Wrapping up a Story “Too Early”: Bold Venture (Stories for the Ear #11)

What if someone told you that Leonardo DiCaprio was making a TV series? How would you feel about that? Excited? Confused as to why he was doing that? Well, that’s not happening, so don’t worry about it. But the equivalent did happen sixty years ago when Humphrey Bogart (star of CasablancaThe Maltese Falcon, and The African Queen, among many other influential films) and his wife Lauren Bacall (a top actress herself) decided to star in this series, which employed a unique technique that worked every time. So let’s take a look at what that technique was in this old-time radio show, “Bold Venture”. 

“Bold Venture” (BV for short) premiered in 1951 and aired 78 half-hour episodes (only 57 of which still survive) over one season, ending in 1952, the success of which produced an unsuccessful television series of 39 half-hour episodes from 1958-1959. The radio series starred Bogart as Slate Shannon, an American hotel-owner in Havana, Cuba, who ran his business with his girlfriend (of whom he was also her guardian), Sailor Duval (played by Bacall). The only other help was from a Havana native and life-long friend and mentor of Slate’s, King Moses. Somehow, Shannon’s Place (the name of the hotel) always managed to attract criminals or shady people who would wind up getting Slate and Sailor involved in a suspenseful mystery to figure out what was going on. On several occasions, the mystery would involve using Slate’s boat, the Bold Venture, hence the name of the show. Sounds pretty typical for old-time radio, right? So why does it stand out from any other old-time radio show?

“Bold Venture” often relied heavily on witty banter between Slate and Sailor, and between them and the villains of a given episode, to carry the story, and it worked. The two of them weren’t afraid of anything, and they ran their mouths whenever they felt like it, even in the face of death. While there was a fair amount of comedic jabs, the drama was also definitely present, between victims of crimes, people dying, or, once in a while, villains going insane. It was a neat balance of lighthearted and dark or at least intense that the show needed to pull off a Bogart/Bacall mystery series.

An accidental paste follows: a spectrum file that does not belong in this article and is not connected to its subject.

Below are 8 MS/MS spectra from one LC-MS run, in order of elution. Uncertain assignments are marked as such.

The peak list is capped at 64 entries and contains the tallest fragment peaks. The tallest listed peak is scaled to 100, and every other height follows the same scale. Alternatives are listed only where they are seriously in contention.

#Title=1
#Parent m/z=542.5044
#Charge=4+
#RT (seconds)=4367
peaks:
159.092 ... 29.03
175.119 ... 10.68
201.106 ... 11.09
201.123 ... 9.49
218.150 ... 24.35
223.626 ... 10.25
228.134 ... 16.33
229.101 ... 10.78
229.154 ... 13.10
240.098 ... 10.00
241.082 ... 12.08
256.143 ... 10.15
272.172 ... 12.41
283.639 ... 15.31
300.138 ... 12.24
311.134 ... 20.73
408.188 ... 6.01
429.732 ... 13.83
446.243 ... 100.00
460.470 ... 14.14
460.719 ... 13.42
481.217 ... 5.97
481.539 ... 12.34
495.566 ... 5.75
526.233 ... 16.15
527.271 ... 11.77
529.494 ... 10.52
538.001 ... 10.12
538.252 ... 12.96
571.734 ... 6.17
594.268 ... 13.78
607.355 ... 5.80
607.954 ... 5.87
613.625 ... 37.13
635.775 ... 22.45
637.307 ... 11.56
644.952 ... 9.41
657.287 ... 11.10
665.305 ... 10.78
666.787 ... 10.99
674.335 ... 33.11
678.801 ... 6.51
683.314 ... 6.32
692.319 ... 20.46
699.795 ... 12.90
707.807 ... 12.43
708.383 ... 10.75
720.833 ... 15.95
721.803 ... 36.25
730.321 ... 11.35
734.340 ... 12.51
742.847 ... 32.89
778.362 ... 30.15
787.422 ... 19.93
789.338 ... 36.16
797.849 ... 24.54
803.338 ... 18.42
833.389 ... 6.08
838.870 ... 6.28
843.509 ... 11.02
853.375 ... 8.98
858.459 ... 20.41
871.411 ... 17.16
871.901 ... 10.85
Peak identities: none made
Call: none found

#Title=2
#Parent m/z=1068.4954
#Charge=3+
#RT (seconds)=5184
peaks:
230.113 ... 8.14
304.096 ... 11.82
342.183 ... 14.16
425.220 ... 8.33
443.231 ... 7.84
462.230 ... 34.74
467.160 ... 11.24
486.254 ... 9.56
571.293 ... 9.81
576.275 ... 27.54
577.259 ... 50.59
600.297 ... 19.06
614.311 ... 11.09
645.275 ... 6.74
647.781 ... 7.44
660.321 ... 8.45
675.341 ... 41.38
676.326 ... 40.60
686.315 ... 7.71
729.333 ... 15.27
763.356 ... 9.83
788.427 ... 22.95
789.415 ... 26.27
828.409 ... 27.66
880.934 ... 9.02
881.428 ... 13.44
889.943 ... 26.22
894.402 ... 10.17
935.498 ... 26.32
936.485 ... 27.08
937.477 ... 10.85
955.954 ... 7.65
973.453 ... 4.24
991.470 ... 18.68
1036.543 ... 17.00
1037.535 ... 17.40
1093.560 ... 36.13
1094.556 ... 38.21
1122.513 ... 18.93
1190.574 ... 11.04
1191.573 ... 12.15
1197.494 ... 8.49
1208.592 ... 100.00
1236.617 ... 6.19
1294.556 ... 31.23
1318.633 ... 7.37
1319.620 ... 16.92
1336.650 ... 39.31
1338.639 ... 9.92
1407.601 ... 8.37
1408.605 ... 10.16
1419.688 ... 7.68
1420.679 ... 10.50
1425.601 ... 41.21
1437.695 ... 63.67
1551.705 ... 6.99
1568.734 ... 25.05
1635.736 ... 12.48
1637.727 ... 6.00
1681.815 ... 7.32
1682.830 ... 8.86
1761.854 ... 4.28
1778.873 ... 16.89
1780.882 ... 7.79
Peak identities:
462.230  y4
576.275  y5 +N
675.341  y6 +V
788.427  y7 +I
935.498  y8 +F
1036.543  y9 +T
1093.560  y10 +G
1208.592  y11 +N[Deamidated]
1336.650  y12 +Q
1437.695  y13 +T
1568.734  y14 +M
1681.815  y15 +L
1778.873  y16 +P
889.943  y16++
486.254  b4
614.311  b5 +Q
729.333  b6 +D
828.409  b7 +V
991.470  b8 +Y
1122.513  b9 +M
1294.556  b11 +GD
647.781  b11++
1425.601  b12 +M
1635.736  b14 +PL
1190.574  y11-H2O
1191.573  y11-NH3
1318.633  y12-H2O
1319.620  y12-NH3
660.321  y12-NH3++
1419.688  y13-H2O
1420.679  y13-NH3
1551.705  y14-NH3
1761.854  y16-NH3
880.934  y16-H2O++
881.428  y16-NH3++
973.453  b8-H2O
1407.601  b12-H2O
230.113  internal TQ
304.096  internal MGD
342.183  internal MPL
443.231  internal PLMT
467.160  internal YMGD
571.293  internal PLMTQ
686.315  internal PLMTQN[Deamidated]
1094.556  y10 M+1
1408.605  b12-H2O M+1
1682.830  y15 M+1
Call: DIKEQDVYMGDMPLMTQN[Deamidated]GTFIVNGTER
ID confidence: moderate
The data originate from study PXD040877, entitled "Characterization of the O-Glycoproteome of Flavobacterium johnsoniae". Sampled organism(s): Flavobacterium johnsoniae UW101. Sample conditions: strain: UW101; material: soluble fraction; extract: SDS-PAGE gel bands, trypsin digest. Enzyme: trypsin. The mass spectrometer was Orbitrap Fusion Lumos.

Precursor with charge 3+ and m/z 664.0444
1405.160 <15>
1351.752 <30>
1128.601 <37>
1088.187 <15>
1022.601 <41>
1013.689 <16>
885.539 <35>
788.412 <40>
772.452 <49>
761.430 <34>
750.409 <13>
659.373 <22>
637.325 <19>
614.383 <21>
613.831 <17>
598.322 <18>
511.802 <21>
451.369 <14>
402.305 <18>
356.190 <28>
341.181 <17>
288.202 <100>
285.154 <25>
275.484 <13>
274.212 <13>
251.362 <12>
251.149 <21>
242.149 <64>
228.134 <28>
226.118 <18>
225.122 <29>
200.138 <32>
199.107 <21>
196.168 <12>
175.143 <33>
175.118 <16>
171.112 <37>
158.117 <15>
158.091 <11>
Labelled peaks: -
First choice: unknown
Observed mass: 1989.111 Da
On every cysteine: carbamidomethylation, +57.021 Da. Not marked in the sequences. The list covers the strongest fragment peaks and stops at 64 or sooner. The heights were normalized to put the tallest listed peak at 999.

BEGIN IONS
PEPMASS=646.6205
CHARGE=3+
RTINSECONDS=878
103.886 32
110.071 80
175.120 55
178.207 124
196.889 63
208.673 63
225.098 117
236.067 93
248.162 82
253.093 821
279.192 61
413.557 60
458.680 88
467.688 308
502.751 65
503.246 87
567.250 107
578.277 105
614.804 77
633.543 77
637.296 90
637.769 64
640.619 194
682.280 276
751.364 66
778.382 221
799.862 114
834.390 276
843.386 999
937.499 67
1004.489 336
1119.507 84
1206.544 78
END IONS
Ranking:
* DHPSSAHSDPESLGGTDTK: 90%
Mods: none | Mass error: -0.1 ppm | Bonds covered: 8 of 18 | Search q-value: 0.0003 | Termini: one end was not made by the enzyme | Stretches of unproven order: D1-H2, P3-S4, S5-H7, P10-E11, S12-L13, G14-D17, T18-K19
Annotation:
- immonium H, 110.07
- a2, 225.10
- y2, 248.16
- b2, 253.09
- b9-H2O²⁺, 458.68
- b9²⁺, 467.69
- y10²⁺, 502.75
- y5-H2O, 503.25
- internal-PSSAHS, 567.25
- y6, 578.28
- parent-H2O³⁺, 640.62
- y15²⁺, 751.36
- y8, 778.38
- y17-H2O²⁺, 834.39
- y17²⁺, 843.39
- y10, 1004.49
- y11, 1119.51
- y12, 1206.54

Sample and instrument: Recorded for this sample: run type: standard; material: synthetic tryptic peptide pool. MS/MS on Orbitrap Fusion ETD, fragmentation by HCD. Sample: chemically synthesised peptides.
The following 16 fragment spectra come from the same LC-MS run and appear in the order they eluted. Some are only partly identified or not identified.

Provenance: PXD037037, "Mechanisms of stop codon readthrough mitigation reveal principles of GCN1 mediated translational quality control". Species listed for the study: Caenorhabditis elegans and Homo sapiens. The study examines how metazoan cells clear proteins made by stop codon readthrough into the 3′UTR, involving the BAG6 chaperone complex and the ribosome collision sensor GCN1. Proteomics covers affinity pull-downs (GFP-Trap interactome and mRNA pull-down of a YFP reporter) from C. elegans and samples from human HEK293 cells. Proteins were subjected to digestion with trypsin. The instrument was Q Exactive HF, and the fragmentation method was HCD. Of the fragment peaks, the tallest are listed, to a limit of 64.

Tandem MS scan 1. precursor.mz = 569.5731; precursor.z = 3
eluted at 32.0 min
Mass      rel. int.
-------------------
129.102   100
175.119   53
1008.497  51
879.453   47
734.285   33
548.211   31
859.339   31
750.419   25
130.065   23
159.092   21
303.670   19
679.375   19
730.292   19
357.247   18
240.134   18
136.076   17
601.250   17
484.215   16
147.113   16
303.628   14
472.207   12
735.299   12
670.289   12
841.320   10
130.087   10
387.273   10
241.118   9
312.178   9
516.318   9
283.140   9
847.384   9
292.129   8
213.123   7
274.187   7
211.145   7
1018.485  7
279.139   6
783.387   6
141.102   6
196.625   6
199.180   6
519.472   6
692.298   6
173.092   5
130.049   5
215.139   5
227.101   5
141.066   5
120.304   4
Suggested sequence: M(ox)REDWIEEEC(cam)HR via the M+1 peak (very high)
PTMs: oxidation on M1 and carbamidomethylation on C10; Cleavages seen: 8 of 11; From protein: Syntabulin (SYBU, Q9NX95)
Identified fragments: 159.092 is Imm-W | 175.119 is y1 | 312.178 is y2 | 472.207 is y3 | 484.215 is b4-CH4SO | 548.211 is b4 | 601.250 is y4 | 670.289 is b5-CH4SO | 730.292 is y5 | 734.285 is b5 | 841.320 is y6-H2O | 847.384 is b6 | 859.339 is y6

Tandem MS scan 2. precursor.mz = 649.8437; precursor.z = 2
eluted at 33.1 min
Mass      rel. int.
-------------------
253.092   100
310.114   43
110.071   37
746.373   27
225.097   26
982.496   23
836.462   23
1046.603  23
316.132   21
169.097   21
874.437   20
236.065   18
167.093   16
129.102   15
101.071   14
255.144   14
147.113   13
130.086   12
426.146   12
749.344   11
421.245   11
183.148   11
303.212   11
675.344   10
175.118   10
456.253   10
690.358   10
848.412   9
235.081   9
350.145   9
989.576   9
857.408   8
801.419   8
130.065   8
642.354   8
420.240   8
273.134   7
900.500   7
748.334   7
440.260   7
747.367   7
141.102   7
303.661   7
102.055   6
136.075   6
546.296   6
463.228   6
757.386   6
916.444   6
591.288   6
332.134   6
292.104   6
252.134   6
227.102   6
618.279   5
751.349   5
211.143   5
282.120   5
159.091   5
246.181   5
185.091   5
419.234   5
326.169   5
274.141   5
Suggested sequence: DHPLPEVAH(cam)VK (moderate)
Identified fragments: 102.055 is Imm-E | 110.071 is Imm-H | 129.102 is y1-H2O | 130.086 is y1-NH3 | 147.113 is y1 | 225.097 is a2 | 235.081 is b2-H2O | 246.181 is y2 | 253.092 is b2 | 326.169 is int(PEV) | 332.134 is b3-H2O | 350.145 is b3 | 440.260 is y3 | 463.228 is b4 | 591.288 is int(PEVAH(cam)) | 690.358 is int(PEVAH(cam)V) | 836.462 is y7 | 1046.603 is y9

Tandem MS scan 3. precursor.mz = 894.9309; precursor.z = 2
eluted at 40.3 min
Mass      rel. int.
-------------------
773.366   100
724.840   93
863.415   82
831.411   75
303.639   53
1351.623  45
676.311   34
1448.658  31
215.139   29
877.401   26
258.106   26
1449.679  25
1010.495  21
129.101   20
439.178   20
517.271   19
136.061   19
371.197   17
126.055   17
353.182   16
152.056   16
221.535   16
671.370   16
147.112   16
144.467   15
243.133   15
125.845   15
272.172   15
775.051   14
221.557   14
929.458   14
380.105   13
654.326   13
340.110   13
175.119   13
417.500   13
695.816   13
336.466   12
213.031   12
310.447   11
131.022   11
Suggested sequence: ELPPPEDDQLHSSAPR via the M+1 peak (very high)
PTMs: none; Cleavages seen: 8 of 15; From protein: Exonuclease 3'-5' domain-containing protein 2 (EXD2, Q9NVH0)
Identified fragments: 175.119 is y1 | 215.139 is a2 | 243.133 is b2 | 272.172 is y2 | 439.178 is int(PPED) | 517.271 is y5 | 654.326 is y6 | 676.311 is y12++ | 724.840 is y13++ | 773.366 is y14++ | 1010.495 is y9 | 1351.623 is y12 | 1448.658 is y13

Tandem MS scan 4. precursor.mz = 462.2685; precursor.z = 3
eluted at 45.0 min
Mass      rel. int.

But what I really wanted to talk about was what I put in the title of this post. Why did I put the words “too early” in parentheses? Well, the show was divided into two acts, each one about twelve and a half minutes. That’s how shows used to be, with one commercial break in the middle, not these twenty-minute, four-commercial-break shows that we get today. But I digress.

The story progression of BV was hugely improved by the way the writers split up the two acts. Typically, in act one, there was a run-of-the-mill mystery, and Slate and Sailor would have to solve it. By the end of the act, the two would have usually figured out the majority of the mystery: how the crime was done, how the various characters were connected, and so on. The only thing they were left with was either who was the big boss (or who committed the actual crime), or they would know who it was but not how to find him or her. This would leave almost nothing for the second act, except that a wrench would always be thrown in as a mid-way cliffhanger. Either new evidence would be found, a good guy (especially Slate) would be framed for something related to the crime, or some new character would come to deliver previously unknown information, only to be killed. This left so much to wait for in act two, because then the audience had no idea what was going on or what to do next, leaving all kinds of open possibilities. In other words, act one was a typical structured mystery, whereas in act two, it’s revealed that the mystery’s not over and that there’s no more usual structure to the story. This made the show incredibly engaging and suspenseful, and a great new take on the mystery genre.

I haven’t found any reason why the show ended (my best guess is that it may have been Bogart’s 1952 film Deadline– U.S.A. which took him away from BV, as the movie was a noir film), but while the show was on, it was a great example of a balanced mystery-action-lighthearted-dark-suspenseful radio show. I’m not sure why it’s never been reconsidered for a film or even television series, as it’s got the level of wit and intensity that a mystery show would have to have today, and Slate’s past is a guarded secret, although the show pokes and prods at it from time to time, briefly mentioning Slate’s family, how he’s feared and revered throughout Havana, or how certain situations or people trigger emotions in correlation with something or someone of Slate’s past. Sailor has only really been living with Slate since the show began, or shortly before. King Moses is the only one who knows all of Slate’s deep secrets, and he guards them out of a grandfatherly love for Slate. Can we please get this show back on television!?

At the end of the day (or rather, of the year it was on the air), “Bold Venture” is a refreshingly unique radio program with lots to be had for all audience types. I’d highly recommend listening to it, so try it yourself! All 57 surviving episodes can be found online, on YouTube, the Internet Archive (archive.org), or a myriad of other places! There are even apps and podcasts that contain the show! The show is not serialised, so you don’t need to listen to them in any particular order, and there aren’t any recurring characters other than Shannon, Sailor, King, and LaSal the police inspector. So hop on in, and if you happen to hear it, let me know what you think in the comments below! Happy listening!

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